The star rating represents just one facet of customer feedback on a product you have access to when shopping on Amazon, the other being the written text reviews themselves. Reading glowing reviews about how a pair of headphones transformed a customer's appreciation of music or why a particular brand of toilet paper has them looking forward to every trip to the bathroom helps reinforce the belief that you're looking at a quality purchase and helps convert you from a casual online shopper to a customer -- a fact Amazon counts on.
"Reviews are accounted for in Amazon's search algorithm very similarly to how PageRank works on Google," said Saoud Khalifah, CEO of Fakespot, a website dedicated to helping consumers identify questionable online reviews. "If you have a high rating and positive customer sentiment, they weigh your product very heavily," meaning the review gets seen by more potential Amazon shoppers like you.
Khalifah founded Fakespot in 2016 to shine a light on what he sees as a rampant problem that threatens to undermine the credibility of customer reviews. "It's a goal for me to bring trust back to e-commerce," he said.
Shoppers curious about the quality of reviews on a product can copy and paste the product page's link into a search bar on the Fakespot homepage and receive a grade on the overall reliability of the reviews, ranging from F to A. The Fakespot algorithm analyzes each review's language (comparing it linguistically with the language of known fake reviews), the review writer's history on Amazon, the number of total reviews the product has received in a short time span and other factors Khalifah wouldn't reveal to determine the grade of the product's reviews.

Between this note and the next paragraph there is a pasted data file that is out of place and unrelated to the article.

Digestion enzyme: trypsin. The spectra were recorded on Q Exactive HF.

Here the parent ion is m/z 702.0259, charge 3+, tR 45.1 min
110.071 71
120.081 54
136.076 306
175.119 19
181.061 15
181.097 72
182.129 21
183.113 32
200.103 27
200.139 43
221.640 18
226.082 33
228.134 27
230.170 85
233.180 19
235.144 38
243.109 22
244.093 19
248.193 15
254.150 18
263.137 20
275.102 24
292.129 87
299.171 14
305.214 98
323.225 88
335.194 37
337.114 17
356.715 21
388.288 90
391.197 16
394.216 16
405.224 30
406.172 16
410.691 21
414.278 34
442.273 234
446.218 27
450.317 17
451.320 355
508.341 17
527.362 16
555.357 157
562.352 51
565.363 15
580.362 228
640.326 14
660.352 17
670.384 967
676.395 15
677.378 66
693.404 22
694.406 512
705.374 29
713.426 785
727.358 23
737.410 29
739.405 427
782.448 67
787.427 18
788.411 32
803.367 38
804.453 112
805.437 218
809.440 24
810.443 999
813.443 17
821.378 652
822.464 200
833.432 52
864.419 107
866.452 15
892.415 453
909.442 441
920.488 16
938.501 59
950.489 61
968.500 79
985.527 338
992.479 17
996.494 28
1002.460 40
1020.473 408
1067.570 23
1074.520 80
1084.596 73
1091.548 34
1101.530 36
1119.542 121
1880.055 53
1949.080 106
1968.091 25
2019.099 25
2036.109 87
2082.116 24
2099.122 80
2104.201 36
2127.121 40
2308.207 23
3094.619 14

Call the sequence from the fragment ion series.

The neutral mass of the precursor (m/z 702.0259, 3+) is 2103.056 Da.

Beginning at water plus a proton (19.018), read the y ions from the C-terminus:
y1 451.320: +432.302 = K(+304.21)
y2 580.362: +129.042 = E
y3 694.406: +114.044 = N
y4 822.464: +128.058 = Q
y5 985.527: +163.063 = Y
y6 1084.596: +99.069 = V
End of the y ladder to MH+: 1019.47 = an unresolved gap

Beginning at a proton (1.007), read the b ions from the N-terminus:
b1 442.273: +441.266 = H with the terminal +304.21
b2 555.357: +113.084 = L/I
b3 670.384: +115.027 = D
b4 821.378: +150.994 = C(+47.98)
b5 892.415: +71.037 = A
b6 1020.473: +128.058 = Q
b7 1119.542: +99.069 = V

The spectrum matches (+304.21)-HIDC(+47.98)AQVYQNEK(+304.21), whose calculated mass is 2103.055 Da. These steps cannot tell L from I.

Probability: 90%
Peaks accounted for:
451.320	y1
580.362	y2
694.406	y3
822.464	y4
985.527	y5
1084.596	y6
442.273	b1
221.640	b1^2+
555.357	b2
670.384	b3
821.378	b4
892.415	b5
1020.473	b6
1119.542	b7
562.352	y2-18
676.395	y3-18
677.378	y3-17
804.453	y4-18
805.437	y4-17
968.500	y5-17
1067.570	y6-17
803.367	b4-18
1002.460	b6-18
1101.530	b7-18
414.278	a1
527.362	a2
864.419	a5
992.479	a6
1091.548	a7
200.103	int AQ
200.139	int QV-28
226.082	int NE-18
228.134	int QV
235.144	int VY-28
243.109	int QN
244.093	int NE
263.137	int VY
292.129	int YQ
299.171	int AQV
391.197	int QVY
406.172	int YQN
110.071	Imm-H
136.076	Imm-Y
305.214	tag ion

It should be noted that Fakespot never says a product has fake Amazon reviews. Instead it uses the term "unreliable," since the company claims it's impossible to know for certain the intent of the reviewer and whether it was written in good faith.
Here's a quick checklist for spotting bogus reviews:
- The review sounds like it's describing another product. If a review about lip balm suddenly mentions how the dog loves it, you should be suspicious.
- The review writer has a history of loving the company. If you click on the reviewer's profile and see a history of leaving 5-star reviews for products all made by the same company, you might want to start second-guessing the writer's objectivity.
- The product received a ton of 5-star reviews in a very short time. If a pair of generic headphones has quickly attracted a huge number of positive reviews, it could be a sign the seller has recruited reviewers to shill the product.
- The product receives bad reviews everywhere but Amazon. If a USB thumb drive gets bad reviews on Best Buy, Walmart and other sites but is highly praised on Amazon, it could be a sign that the seller is gaming the system.
- There's no established brand leader for the product. When no strong brand exists – think cable adapters or phone screen protectors – such products are susceptible to fake review campaigns. Be extra cautious when reading such reviews.
This article originally appeared on the financial website ValuePenguin